All throughout Jack Campbell’s (pen name for John G. Hemry) Lost Fleet series, we’ve seen the long-ranging galactic war from the side of the Alliance, the purported ‘good guys’ whose interstellar conflict with the Syndicate Worlds has comprised more than six books. This is common in most Military SF, illustrating one side as the heroes and the others as the opposition. With The Tarnished Knight, Campbell launches The Lost Stars, a series that looks at the ending of the conflict from the Syndicate Worlds perspective. In short, he looks at the (spoiler) losers of the war and shines the spotlight on a few people with relative power as they try to rebuild their government.
The narrative focuses on two individuals who form an uneasy alliance at the outset of the novel. Reeling from the defeat at the hands of the Alliance and “Black Jack” Geary, Artur Drakon and Gwen Iceni, once CEOs in the Syndicate hierarchy, must find a way to trust each other and rebuild their broken government. In addition to trying to recover from such a serious blow to their worldview and egos, Iceni and Drakon must quell any uprisings on Syndicate ruled worlds, while deflecting their Internal Services group – arguably the most powerful governmental organization in the Syndicate – as they rebuild their government.
Although a great deal of Campbell’s Lost Fleet novels dealt with political maneuvering in this far future setting, more of the narrative was focused on the action. Campbell’s flips that percentage here in The Tarnished Knight. This isn’t to say that Campbell’s storytelling quality has changed, the dialogue pulls the narrative along quite well, the interplay between Iceni and Drakon has a good feel to it, as does their internal dialogue. The contrast between the two characters’ past feeds into their interactions, Drakon is a man with a past that involves direct military combat, while much of Iceni’s experience is being a CEO, a bureaucrat. There’s enough tension between the two because of the almost natural clash between pencil pushers and trigger pullers to keep their interactions interesting, yet both characters seem to realize they need each other to the point of a smidgen of potential romance between the two.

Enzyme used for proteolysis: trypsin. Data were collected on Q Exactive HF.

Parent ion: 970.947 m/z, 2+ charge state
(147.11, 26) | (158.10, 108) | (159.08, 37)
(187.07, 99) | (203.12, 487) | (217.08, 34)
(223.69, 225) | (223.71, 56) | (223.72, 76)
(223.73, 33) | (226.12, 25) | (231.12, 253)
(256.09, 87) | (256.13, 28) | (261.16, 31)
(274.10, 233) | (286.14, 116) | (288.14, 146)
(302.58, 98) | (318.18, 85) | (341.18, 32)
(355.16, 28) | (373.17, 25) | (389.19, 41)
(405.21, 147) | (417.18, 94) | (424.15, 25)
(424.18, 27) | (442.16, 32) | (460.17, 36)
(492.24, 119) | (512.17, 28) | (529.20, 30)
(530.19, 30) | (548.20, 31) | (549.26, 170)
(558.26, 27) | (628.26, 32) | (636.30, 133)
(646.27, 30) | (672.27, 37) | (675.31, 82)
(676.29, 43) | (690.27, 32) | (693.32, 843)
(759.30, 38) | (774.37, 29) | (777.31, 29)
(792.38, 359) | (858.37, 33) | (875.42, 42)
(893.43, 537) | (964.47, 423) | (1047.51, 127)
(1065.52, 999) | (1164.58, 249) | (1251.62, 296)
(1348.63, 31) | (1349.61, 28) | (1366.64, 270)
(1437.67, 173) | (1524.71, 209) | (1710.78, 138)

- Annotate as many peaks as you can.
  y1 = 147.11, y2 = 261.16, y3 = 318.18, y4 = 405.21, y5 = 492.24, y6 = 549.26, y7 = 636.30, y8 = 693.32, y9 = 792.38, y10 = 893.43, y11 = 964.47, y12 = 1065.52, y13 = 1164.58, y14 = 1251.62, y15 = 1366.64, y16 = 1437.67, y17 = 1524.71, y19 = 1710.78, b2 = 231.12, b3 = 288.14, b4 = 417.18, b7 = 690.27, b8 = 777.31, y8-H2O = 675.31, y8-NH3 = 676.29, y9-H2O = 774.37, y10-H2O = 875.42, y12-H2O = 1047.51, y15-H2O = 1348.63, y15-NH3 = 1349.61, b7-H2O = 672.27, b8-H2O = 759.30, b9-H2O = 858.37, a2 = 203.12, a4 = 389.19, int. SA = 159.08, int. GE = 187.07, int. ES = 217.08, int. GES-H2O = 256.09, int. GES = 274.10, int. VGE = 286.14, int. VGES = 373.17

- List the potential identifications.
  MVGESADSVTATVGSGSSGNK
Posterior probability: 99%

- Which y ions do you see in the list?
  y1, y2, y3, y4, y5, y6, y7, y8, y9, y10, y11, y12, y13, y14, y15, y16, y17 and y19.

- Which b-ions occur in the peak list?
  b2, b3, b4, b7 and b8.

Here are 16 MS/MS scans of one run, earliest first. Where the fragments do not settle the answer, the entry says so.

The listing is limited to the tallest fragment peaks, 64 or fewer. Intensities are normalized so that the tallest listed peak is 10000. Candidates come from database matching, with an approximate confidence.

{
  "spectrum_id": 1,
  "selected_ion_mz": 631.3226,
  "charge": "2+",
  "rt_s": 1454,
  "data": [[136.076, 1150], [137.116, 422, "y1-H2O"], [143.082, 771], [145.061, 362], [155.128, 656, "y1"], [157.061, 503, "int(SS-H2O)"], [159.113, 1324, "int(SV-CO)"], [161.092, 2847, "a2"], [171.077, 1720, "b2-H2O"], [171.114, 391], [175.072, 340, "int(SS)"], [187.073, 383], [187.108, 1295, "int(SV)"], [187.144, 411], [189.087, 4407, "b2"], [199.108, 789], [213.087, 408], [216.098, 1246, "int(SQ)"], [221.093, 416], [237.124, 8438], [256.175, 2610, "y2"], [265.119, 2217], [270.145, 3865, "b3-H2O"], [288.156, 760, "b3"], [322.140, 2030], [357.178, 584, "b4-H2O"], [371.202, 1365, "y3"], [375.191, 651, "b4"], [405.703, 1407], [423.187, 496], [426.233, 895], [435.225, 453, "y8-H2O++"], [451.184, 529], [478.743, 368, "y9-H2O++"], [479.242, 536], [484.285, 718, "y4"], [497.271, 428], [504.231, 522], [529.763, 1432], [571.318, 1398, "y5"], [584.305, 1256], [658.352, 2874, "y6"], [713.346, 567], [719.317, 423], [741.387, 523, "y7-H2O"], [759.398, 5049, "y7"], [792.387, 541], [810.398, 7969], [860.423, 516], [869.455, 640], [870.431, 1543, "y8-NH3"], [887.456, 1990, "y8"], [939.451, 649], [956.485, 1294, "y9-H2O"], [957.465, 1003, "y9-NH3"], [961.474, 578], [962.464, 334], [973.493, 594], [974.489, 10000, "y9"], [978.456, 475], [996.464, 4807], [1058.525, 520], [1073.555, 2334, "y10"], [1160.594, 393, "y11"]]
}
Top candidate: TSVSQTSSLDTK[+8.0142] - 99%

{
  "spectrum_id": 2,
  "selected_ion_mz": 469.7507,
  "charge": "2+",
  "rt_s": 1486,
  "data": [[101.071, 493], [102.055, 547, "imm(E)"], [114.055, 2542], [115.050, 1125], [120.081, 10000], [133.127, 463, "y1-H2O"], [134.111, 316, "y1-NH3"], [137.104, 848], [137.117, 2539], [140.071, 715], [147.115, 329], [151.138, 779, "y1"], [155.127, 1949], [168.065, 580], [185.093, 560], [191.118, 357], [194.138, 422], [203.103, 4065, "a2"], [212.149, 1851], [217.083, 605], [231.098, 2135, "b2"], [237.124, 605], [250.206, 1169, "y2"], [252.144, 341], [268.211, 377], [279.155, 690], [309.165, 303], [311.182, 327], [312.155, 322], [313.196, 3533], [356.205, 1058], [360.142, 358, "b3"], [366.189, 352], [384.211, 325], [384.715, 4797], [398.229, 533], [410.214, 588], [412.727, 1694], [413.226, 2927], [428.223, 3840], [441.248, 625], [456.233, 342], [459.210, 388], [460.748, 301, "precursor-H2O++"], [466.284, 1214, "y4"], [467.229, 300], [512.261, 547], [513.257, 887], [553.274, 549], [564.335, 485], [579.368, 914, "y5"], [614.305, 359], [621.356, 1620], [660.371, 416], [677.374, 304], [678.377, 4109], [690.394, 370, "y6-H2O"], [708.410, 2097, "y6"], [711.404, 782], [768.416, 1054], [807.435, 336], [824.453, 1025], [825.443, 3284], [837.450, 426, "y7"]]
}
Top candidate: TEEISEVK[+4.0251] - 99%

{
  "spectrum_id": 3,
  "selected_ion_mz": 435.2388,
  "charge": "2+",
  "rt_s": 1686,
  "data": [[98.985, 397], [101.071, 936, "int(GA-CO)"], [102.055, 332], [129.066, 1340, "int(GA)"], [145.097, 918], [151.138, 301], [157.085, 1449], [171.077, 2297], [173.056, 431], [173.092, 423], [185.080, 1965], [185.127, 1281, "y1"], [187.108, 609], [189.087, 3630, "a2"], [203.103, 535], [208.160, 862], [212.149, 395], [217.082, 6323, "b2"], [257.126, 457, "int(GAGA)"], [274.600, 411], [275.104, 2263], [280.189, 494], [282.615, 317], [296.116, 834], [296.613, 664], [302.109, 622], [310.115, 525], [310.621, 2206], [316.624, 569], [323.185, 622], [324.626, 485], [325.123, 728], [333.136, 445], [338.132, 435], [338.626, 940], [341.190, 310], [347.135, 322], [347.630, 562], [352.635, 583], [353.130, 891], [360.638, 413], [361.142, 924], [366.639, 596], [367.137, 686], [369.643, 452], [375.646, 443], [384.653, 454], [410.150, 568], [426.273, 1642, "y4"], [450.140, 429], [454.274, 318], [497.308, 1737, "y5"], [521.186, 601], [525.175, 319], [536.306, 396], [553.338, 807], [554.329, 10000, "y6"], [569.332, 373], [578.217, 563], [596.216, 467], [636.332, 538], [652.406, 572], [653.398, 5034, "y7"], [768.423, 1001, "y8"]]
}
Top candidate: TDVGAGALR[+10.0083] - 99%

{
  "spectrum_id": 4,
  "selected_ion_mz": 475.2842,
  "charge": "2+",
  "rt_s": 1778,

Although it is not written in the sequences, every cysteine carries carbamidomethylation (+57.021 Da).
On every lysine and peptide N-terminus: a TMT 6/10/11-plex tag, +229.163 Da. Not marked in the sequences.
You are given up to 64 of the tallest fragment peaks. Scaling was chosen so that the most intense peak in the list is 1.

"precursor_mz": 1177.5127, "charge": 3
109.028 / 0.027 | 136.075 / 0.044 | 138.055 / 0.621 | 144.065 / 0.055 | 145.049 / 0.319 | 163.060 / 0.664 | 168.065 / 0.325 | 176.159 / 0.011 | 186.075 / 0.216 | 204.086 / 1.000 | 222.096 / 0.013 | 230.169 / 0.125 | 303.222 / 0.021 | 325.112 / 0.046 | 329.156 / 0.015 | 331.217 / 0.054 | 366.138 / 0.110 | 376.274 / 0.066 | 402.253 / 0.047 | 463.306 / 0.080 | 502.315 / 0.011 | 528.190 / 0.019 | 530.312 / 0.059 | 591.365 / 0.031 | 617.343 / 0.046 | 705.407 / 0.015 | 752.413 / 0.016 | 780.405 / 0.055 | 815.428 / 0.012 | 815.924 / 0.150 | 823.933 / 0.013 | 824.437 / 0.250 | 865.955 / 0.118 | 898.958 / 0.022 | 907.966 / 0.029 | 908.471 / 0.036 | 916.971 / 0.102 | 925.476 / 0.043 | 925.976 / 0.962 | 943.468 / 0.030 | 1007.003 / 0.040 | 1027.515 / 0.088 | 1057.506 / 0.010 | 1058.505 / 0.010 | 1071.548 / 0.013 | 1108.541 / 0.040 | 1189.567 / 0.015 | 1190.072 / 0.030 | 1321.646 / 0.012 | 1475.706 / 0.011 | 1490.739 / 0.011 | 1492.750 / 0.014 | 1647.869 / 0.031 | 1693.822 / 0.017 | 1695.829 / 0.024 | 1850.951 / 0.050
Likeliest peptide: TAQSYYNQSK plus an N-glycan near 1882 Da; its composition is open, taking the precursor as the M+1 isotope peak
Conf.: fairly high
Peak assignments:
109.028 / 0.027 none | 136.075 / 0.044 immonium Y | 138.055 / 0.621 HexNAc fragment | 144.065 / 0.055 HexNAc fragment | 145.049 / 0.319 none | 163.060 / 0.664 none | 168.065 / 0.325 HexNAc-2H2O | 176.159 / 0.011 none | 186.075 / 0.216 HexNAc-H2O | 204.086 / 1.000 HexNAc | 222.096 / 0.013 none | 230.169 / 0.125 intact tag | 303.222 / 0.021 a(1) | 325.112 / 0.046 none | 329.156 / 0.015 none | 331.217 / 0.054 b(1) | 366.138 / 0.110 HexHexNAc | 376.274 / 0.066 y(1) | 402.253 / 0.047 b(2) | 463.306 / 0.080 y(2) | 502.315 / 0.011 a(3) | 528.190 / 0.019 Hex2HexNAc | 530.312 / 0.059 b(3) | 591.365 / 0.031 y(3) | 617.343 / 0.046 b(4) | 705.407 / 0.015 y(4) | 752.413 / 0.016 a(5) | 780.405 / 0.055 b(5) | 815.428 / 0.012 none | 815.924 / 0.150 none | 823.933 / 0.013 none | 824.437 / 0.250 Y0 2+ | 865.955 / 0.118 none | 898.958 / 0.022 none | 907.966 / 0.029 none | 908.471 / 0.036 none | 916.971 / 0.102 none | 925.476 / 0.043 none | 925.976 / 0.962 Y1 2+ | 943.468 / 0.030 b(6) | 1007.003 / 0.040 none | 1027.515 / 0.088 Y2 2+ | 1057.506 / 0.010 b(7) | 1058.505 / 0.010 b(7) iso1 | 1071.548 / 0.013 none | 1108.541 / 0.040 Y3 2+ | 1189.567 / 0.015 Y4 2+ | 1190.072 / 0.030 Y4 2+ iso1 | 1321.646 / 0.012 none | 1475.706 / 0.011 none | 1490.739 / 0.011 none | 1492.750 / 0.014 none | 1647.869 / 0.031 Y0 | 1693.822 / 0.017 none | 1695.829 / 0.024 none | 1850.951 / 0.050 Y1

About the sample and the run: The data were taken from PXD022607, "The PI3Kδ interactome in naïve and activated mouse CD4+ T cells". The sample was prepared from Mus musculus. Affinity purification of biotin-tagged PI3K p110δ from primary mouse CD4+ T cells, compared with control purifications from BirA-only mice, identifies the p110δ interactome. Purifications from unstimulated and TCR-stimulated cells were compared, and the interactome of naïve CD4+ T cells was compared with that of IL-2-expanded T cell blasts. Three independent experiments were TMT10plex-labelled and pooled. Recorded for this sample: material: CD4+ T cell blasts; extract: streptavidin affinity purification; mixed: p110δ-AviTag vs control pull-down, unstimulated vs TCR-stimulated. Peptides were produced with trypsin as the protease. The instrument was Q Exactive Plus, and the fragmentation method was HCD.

The Tarnished Knight is a fine enough starting place for readers unfamiliar with Campbell’s Lost Fleet novels, for it can easily be read as a story about the issues surrounding post-war rebuilding on the side of the defeated. Campbell alludes to enough of what he’s created in this milieu not to exclude the newer readers. On the negative side, Iceni and Drakon, continually repeat how they must “do things differently than in the past, the Syndicate failed” both in their internal dialogue and to each other and other characters to the point where I was saying to myself “OK, I get it, we all get it.”
The other slight drawback to the novel is that the female characters come across as not liking, respecting or trusting each other in the slightest. This is also counter to one of the larger themes of the novel – trust. At some point, people need to start trusting each other in any situation, especially a project as grand and important as rebuilding a government. Iceni and Drakon constantly have to fight their long standing inclination not to trust each other, something that Syndicate life has ingrained in them their whole lives. Even the people who report to Drakon and Iceni continue urge their superiors not to trust too much in the other.
On the whole, I liked what Campbell was doing in the novel, despite an approach to the narrative that entailed more talking and politics compared to the action heavier novels in the Lost Fleet series. By the end of the novel, the storyline in The Lost Stars is very nearly caught up with the momentous events in the second Lost Fleet: Beyond the Frontier novel Invincible. If Campbell chooses to run a singular storyline through multiple viewpoints in the two series, interesting things could be afoot.
Tarnished Knight proves that Campbell can continue to produce entertaining, thought-provoking far future, space-based science fiction. In an era where Fantasy is dominant over the Science Fiction side of the SFF tree, I’d welcome more US authors to write and publish novels like Jack Campbell does.
© 2013 Rob H. Bedford